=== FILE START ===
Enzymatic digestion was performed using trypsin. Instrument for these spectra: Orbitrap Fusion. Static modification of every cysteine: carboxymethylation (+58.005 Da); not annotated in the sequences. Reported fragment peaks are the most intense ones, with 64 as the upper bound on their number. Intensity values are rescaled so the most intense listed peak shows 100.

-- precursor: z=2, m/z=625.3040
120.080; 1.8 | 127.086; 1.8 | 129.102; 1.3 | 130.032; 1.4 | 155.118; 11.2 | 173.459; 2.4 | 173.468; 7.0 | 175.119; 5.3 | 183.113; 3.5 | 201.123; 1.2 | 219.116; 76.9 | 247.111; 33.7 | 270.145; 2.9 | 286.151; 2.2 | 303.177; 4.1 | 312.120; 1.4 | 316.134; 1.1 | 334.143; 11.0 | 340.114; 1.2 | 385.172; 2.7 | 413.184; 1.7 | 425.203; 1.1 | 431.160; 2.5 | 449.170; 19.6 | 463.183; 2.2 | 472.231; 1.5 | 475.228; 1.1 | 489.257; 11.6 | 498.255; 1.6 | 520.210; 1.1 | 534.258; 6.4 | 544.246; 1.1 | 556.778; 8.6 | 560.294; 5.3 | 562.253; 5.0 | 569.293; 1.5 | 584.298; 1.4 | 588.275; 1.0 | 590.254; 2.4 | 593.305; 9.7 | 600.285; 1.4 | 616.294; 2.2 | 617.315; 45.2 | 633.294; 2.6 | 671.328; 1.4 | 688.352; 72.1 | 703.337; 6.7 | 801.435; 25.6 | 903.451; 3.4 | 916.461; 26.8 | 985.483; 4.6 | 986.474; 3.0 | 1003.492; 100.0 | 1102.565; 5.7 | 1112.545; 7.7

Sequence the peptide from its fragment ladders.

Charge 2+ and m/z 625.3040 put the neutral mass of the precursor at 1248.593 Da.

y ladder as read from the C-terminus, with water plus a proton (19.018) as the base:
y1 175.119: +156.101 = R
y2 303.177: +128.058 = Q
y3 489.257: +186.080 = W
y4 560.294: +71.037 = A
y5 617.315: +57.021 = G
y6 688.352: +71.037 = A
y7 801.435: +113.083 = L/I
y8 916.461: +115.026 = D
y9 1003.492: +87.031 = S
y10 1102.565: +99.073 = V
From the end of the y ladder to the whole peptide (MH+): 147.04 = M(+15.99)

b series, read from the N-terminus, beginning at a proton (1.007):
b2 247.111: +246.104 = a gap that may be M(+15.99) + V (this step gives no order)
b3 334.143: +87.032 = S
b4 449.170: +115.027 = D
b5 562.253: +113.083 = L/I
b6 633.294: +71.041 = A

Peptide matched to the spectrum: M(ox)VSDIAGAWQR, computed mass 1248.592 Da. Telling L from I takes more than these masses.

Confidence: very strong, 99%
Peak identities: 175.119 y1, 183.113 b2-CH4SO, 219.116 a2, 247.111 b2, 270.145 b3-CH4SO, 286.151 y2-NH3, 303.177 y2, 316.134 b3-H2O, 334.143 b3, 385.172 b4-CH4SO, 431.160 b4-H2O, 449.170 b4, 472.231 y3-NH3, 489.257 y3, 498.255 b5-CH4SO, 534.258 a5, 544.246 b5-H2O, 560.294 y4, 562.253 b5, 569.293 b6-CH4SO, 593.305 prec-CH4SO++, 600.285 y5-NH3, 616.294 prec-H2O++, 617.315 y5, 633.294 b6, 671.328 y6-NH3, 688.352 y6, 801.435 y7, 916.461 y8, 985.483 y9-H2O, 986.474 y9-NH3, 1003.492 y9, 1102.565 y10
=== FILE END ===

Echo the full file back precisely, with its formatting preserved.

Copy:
Enzymatic digestion was performed using trypsin. Instrument for these spectra: Orbitrap Fusion. Static modification of every cysteine: carboxymethylation (+58.005 Da); not annotated in the sequences. Reported fragment peaks are the most intense ones, with 64 as the upper bound on their number. Intensity values are rescaled so the most intense listed peak shows 100.

-- precursor: z=2, m/z=625.3040
120.080; 1.8 | 127.086; 1.8 | 129.102; 1.3 | 130.032; 1.4 | 155.118; 11.2 | 173.459; 2.4 | 173.468; 7.0 | 175.119; 5.3 | 183.113; 3.5 | 201.123; 1.2 | 219.116; 76.9 | 247.111; 33.7 | 270.145; 2.9 | 286.151; 2.2 | 303.177; 4.1 | 312.120; 1.4 | 316.134; 1.1 | 334.143; 11.0 | 340.114; 1.2 | 385.172; 2.7 | 413.184; 1.7 | 425.203; 1.1 | 431.160; 2.5 | 449.170; 19.6 | 463.183; 2.2 | 472.231; 1.5 | 475.228; 1.1 | 489.257; 11.6 | 498.255; 1.6 | 520.210; 1.1 | 534.258; 6.4 | 544.246; 1.1 | 556.778; 8.6 | 560.294; 5.3 | 562.253; 5.0 | 569.293; 1.5 | 584.298; 1.4 | 588.275; 1.0 | 590.254; 2.4 | 593.305; 9.7 | 600.285; 1.4 | 616.294; 2.2 | 617.315; 45.2 | 633.294; 2.6 | 671.328; 1.4 | 688.352; 72.1 | 703.337; 6.7 | 801.435; 25.6 | 903.451; 3.4 | 916.461; 26.8 | 985.483; 4.6 | 986.474; 3.0 | 1003.492; 100.0 | 1102.565; 5.7 | 1112.545; 7.7

Sequence the peptide from its fragment ladders.

Charge 2+ and m/z 625.3040 put the neutral mass of the precursor at 1248.593 Da.

y ladder as read from the C-terminus, with water plus a proton (19.018) as the base:
y1 175.119: +156.101 = R
y2 303.177: +128.058 = Q
y3 489.257: +186.080 = W
y4 560.294: +71.037 = A
y5 617.315: +57.021 = G
y6 688.352: +71.037 = A
y7 801.435: +113.083 = L/I
y8 916.461: +115.026 = D
y9 1003.492: +87.031 = S
y10 1102.565: +99.073 = V
From the end of the y ladder to the whole peptide (MH+): 147.04 = M(+15.99)

b series, read from the N-terminus, beginning at a proton (1.007):
b2 247.111: +246.104 = a gap that may be M(+15.99) + V (this step gives no order)
b3 334.143: +87.032 = S
b4 449.170: +115.027 = D
b5 562.253: +113.083 = L/I
b6 633.294: +71.041 = A

Peptide matched to the spectrum: M(ox)VSDIAGAWQR, computed mass 1248.592 Da. Telling L from I takes more than these masses.

Confidence: very strong, 99%
Peak identities: 175.119 y1, 183.113 b2-CH4SO, 219.116 a2, 247.111 b2, 270.145 b3-CH4SO, 286.151 y2-NH3, 303.177 y2, 316.134 b3-H2O, 334.143 b3, 385.172 b4-CH4SO, 431.160 b4-H2O, 449.170 b4, 472.231 y3-NH3, 489.257 y3, 498.255 b5-CH4SO, 534.258 a5, 544.246 b5-H2O, 560.294 y4, 562.253 b5, 569.293 b6-CH4SO, 593.305 prec-CH4SO++, 600.285 y5-NH3, 616.294 prec-H2O++, 617.315 y5, 633.294 b6, 671.328 y6-NH3, 688.352 y6, 801.435 y7, 916.461 y8, 985.483 y9-H2O, 986.474 y9-NH3, 1003.492 y9, 1102.565 y10